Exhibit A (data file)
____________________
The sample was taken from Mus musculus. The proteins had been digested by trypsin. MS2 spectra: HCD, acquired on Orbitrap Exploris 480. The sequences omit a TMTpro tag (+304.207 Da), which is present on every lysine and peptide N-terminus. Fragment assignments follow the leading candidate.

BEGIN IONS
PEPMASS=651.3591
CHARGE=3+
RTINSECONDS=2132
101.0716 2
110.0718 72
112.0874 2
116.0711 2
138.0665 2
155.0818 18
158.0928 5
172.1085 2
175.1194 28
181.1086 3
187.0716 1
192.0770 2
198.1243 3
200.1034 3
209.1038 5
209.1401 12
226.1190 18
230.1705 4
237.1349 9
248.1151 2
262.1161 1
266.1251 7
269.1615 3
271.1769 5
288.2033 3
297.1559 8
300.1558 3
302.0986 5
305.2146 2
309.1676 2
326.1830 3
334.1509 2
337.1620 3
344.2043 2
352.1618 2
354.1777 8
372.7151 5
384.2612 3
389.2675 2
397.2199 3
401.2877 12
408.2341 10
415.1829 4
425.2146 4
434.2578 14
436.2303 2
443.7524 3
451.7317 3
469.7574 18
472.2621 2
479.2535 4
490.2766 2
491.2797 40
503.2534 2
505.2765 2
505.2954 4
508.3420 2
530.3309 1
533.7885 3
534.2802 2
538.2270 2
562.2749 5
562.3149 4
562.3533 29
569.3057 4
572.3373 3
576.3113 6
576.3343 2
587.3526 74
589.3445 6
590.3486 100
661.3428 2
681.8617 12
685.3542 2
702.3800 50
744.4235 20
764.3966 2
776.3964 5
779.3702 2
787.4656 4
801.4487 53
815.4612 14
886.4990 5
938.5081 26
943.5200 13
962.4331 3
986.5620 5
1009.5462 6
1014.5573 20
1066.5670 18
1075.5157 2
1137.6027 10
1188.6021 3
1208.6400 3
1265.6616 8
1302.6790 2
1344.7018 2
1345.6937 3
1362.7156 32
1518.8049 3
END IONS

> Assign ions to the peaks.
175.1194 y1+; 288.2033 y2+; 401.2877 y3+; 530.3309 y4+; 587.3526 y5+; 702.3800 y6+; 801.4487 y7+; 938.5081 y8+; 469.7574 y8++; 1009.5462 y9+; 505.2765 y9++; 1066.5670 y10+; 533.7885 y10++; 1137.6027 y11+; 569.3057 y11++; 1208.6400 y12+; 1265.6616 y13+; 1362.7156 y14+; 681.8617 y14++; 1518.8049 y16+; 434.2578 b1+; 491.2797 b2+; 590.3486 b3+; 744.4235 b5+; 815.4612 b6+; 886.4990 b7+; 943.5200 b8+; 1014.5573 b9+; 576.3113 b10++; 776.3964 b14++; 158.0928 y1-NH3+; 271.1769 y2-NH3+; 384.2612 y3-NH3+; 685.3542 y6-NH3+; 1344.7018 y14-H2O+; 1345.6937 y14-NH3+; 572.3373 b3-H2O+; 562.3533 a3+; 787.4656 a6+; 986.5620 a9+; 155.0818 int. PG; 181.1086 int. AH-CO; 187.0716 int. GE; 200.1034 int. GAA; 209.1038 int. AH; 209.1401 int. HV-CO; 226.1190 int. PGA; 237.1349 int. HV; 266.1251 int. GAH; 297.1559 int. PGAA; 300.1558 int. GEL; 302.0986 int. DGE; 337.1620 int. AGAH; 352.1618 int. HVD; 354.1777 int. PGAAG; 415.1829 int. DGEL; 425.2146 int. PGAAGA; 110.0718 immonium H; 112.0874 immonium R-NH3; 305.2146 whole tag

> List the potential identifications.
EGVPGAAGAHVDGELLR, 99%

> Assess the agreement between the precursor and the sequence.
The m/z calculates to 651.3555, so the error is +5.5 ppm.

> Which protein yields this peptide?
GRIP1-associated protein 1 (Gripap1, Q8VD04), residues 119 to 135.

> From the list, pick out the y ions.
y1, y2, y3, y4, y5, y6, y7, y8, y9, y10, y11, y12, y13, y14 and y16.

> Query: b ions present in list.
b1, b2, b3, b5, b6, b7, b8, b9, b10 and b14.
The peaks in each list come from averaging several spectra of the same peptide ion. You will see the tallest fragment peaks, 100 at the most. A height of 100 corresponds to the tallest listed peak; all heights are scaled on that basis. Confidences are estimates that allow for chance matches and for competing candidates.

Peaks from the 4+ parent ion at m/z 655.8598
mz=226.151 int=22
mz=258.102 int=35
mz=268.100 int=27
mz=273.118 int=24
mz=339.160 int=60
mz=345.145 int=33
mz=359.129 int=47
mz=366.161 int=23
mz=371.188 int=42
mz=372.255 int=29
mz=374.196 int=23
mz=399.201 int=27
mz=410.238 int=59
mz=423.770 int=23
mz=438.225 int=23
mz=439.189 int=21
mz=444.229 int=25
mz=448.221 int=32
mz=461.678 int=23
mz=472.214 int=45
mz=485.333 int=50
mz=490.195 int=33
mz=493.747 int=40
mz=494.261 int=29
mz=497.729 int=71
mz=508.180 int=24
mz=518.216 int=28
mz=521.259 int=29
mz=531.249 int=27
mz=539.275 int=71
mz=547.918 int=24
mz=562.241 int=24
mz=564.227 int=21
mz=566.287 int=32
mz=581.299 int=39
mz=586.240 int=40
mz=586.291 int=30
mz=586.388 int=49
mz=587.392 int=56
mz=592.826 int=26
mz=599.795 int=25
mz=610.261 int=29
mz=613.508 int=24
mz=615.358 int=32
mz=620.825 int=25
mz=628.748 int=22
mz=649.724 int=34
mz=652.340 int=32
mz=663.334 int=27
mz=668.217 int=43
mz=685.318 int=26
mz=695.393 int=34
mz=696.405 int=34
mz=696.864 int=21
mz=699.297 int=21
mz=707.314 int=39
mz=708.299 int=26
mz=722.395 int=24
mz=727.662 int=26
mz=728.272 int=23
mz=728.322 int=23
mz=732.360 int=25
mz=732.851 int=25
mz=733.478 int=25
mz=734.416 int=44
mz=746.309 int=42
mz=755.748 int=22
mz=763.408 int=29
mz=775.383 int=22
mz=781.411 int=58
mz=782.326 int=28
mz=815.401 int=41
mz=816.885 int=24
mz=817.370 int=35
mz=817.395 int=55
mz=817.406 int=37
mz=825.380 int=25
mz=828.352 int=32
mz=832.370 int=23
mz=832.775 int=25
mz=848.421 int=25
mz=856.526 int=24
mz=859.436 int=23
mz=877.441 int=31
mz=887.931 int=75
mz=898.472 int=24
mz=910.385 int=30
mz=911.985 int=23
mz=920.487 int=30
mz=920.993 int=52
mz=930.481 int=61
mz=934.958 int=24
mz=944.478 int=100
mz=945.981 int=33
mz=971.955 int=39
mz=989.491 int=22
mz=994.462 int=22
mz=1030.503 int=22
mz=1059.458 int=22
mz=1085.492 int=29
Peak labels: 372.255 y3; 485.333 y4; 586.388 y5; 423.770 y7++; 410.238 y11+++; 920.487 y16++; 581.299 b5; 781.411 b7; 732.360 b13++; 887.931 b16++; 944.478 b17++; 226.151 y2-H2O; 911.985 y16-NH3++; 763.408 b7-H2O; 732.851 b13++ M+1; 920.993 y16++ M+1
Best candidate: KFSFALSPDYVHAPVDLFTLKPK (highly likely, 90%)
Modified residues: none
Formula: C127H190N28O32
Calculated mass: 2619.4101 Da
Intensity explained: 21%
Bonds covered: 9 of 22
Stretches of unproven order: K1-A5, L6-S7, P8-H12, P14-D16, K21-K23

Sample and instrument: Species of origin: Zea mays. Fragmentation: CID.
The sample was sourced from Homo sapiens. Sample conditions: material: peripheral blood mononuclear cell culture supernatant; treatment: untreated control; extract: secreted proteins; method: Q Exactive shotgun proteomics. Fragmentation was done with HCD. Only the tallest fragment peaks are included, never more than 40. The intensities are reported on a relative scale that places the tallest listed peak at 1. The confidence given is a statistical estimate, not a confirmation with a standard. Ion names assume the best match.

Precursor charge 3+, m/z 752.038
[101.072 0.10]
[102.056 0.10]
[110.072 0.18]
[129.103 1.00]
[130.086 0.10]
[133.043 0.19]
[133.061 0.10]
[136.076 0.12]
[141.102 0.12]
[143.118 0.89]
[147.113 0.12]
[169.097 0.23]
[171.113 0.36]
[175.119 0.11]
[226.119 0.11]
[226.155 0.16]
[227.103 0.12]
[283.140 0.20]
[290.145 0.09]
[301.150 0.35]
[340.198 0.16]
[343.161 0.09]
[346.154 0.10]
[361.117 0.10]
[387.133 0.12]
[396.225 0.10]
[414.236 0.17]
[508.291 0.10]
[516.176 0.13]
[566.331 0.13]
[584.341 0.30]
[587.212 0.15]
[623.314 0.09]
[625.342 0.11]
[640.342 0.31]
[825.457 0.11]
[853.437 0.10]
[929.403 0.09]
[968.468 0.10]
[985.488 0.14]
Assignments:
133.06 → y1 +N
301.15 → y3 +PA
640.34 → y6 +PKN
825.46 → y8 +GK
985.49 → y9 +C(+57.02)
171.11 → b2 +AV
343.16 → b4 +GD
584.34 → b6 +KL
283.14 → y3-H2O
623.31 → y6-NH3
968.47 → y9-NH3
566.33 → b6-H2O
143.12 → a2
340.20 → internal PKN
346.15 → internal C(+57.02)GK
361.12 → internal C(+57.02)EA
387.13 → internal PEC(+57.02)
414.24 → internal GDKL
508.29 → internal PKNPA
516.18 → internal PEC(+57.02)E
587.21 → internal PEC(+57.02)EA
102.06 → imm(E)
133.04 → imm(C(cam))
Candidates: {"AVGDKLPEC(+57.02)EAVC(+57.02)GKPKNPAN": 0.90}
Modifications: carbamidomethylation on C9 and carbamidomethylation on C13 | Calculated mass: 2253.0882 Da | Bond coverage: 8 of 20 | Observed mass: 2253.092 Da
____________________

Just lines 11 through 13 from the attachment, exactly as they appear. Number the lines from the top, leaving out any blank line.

155.0818 18
158.0928 5
172.1085 2